This is an amazing collection of free tools. For those who are following the current Flash debate, note that these tools are Adobe Flex/Air-based. For artists, note that you own full rights to all works you create with these tools. For those who can't afford the pricey Adobe Creative Suite apps, note that this suite is a surprisingly powerful alternative.

I like to think of Aviary as a creative playground. Even if you own the Adobe Creative Suite, you may still find that the Aviary tools are a lot of fun to play around with, especially Peacock (the Effects Editor).

SpaceTime3D Public Beta

SpaceTime3D. I was intrigued, and E-mailed the developer to ask if a Mac version was on the way.

Well, a browser version of SpaceTime3D is now in public Beta. It works on any platform and in any modern browser (with Flash plug-in installed). The browser version of SpaceTime3D is not as feature-rich as the stand-alone Windows desktop application, but it offers the main feature: visual 3D representation of search results. I tested out SpaceTime3D using FireFox 3.

My take? It has potential. While it's not going to supplant Google search, I view it as more of a complement to traditional text-based searching. Unlike text-based search results, SpaceTime gives you results and full-page previews at the same time, so you don't have to toggle back and forth between pages and search results. This can be time-saving in some instances. However, it would be nice to be able to toggle back and forth between visual and text views of search results on the fly. I say that because I don't feel like I get the same at-a-glance feedback that I do with a text search page. I don't get a good sense of where I am or how well my search term returned what I was seeking. Perhaps it's just a matter of getting used to a new way of searching.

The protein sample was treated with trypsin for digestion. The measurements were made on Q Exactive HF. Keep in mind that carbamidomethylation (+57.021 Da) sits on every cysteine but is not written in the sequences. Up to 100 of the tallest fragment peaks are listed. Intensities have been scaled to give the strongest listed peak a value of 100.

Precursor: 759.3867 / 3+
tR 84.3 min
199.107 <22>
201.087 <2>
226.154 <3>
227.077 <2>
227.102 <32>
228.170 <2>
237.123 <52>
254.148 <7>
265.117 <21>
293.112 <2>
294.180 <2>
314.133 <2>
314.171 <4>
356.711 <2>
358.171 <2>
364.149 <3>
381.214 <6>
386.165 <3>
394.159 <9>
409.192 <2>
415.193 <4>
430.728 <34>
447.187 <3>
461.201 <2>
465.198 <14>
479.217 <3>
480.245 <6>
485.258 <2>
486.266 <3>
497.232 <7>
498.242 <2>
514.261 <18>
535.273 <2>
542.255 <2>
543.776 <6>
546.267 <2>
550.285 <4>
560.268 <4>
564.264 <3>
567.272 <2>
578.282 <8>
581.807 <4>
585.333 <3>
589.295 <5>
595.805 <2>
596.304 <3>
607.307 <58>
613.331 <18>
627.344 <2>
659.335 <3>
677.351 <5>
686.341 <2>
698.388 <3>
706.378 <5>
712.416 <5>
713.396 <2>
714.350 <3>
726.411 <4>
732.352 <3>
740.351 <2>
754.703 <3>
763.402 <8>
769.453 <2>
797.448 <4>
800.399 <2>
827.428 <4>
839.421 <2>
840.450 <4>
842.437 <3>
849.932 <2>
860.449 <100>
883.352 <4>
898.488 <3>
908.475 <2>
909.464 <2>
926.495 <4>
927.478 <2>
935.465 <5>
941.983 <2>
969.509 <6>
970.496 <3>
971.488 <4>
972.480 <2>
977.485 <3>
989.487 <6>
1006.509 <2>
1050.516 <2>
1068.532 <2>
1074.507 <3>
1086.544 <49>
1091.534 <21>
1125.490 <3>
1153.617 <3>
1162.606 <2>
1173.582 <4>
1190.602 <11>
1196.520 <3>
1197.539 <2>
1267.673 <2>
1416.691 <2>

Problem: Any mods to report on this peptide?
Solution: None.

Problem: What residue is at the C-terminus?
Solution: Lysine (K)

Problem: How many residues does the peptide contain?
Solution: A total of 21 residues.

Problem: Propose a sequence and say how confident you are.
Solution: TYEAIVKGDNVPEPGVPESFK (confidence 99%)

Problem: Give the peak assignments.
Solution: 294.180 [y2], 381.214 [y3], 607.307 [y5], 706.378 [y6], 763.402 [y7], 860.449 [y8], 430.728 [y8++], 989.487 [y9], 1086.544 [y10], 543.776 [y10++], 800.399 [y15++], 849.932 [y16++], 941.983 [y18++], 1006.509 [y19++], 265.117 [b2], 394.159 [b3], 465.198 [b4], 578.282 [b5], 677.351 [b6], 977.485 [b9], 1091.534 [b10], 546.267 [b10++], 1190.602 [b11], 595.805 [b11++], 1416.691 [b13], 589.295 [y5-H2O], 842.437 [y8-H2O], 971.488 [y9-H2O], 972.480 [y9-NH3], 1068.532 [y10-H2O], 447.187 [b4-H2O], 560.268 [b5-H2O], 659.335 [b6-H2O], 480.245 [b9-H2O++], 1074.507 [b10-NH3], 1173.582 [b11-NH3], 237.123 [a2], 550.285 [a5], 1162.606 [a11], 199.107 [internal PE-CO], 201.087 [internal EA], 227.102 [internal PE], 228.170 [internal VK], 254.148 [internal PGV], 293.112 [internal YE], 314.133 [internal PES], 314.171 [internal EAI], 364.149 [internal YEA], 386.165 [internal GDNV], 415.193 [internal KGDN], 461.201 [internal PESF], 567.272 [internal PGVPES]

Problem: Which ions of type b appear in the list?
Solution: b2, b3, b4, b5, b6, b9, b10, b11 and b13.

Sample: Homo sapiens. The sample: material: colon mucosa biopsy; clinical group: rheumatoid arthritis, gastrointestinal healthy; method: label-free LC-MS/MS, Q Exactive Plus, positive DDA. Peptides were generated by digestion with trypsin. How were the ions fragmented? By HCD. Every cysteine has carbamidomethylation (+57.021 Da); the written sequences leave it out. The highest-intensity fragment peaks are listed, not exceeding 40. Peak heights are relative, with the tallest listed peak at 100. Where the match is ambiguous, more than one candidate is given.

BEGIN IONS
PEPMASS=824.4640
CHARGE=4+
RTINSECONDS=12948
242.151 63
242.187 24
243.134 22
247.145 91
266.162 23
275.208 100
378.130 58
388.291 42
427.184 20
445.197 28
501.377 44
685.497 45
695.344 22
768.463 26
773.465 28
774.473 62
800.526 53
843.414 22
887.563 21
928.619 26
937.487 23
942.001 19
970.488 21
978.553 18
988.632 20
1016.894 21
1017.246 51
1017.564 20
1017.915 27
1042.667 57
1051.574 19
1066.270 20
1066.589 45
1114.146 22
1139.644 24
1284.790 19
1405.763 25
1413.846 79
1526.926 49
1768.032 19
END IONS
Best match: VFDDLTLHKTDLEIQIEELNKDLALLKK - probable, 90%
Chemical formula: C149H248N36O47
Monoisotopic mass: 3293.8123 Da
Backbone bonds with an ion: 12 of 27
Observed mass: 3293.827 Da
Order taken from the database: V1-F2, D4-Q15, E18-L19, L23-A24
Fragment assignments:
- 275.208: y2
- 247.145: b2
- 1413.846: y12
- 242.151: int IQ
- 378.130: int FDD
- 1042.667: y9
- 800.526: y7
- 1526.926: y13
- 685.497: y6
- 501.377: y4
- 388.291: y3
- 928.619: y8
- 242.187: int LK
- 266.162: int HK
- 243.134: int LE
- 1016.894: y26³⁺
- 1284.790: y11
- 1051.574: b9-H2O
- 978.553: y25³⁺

There are some nice touches in the SpaceTime3D Beta. For instance, the search field presents 'autosuggestions' of words or phrases as you type. And you can switch between search engines while retaining your search term so you don't have to type it in again. It also looks great. For a Mac user, the eye candy of the 3D presentation of Web pages will not be too surprising (we're accustomed to reflective-surface eye candy). Windows users may be more impressed. The glaring exception to the nice presentation are the Google Ads, which are distracting and not well integrated. They look like an afterthought.